I suddenly had a thought. Is Codility treating the candidate like a customer treats a software developer/vendor? After mulling over it, I think the answer is no. With a customer, an engineer/developer has a set of requirements to meet. The requirements may not always be known ahead of time, so assumptions can be made about them. However, ultimately you are coding towards those requirements. Even if you are a brilliant programmer, some portion of Codility is testing your assumption making capabilities, not your coding or engineering ability.

Is testing assumption making capabilities proper for evaluating a candidate? I think it's a perfectly valid judgement of a person's engineering ability. However, I don't believe it is under a Codility system. As I describe above, there are many valid and good assumptions, it may not simply be what Codility wanted and how it will grade you. Subsequently, a recruiter from a company won't see your assumption making abilities. All they see is a score.


  1. It appears Codility does give the employer the test results, including the actual code - see Presumably test-takers could embed their assumptions as comments.

  2. I recently took a couple of Codility tests as part of applying for a job. My personal experience is that above 95% of the code I write do not require black belt skills in algorithm design. I rate other aspects, like writing code that is easy to follow and understand, and is maintainable far more important than quickly figuring out the most efficient algorithm.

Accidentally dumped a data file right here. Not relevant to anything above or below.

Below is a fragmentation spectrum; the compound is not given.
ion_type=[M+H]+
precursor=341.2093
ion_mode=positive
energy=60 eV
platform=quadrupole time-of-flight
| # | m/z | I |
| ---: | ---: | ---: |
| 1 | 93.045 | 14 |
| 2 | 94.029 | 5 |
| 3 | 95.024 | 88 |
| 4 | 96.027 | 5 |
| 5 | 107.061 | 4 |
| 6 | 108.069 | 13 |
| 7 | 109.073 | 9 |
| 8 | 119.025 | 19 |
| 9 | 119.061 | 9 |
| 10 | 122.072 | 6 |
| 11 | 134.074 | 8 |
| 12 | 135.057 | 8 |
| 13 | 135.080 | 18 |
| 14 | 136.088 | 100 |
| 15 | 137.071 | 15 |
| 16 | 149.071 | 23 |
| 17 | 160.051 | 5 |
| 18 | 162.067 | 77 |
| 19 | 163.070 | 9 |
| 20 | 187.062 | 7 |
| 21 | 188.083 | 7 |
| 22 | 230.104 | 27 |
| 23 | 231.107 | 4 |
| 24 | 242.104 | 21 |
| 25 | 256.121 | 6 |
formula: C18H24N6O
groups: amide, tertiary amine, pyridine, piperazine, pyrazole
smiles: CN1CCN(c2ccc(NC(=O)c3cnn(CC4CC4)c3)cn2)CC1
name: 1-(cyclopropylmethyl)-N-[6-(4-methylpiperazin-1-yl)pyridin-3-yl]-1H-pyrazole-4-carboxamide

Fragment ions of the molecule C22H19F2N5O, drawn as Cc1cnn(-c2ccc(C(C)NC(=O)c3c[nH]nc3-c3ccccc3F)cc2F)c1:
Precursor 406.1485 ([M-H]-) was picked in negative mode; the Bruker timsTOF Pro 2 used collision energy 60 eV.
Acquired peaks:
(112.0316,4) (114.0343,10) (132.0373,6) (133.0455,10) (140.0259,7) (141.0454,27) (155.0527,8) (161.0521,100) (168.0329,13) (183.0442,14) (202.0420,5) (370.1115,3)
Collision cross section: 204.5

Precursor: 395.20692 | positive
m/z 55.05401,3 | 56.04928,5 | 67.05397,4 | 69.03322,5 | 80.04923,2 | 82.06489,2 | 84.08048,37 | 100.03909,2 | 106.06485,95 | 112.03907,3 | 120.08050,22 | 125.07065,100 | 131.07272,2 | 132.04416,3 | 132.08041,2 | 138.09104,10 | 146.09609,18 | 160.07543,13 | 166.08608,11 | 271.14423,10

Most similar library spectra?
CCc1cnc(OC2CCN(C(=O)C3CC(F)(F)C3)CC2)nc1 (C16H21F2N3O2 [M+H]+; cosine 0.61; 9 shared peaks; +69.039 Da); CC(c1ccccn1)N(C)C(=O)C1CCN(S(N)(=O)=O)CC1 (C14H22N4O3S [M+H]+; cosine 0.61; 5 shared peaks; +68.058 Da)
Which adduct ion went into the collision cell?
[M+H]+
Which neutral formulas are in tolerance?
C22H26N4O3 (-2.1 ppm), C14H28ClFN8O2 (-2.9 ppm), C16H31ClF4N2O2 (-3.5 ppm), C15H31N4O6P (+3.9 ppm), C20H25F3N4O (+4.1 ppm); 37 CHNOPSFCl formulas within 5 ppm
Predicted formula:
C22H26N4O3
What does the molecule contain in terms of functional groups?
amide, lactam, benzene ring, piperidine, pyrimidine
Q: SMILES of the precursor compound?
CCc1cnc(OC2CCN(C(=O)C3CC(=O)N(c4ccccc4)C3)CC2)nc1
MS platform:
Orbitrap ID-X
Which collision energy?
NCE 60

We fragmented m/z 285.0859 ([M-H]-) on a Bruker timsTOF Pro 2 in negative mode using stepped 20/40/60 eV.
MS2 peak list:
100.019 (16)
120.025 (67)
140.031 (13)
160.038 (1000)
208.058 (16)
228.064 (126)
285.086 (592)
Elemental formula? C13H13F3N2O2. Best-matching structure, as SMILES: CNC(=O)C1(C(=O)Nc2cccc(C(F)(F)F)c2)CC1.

If you're just aware of the impact on performance a bad solution can have you can always discuss different solutions with a collegue to find a good algorithm.

  3. I just sent them some (negative) feedback, here's what I sent

  4. thanks!Thanks for giving knowledge about A collection of random ideas, thoughts, or memories. :) android developer USA

  5. There's a lot of talk about 'how fair is it to base a candidate's programming ability on an online algorithm test', because they tend to favour people with a strong math background and it's possible to prepare for a test like that. And I do agree this kind of testing is far from perfect.

    However, if you think from Codility's perspective, they probably get thousands of applicants each year. They don't have the resources to interview them all in person as it's costly. And yes, you can prepare for the tests, but I would argue that in real life you also need to spend extra time to prepare for new projects in order to perform well (better?). And also, I think you can filter out candidates who are not very serious about the job not willing to spend extra time to prepate.

    I guess the next question is about interpreting the results. I really don't think that they would hire someone who got 81% over someone who got 75%, that's why they have extra interviews/assessments. However, even though you probably need a PhD in Math/CS to get 100%. If you get a very low score or 0, chances are you are not good at what you do. There are probably exceptions, but as a statistically I think that's true.

    Lastly, even if you don't get lucky, they now offer the chance to re-do the step you failed at every month. :)

  6. Honestly speaking their coding challenges has nothing with real life projects except some Sql queries which are pretty straight like retrieving an average salaries of employees from sal tables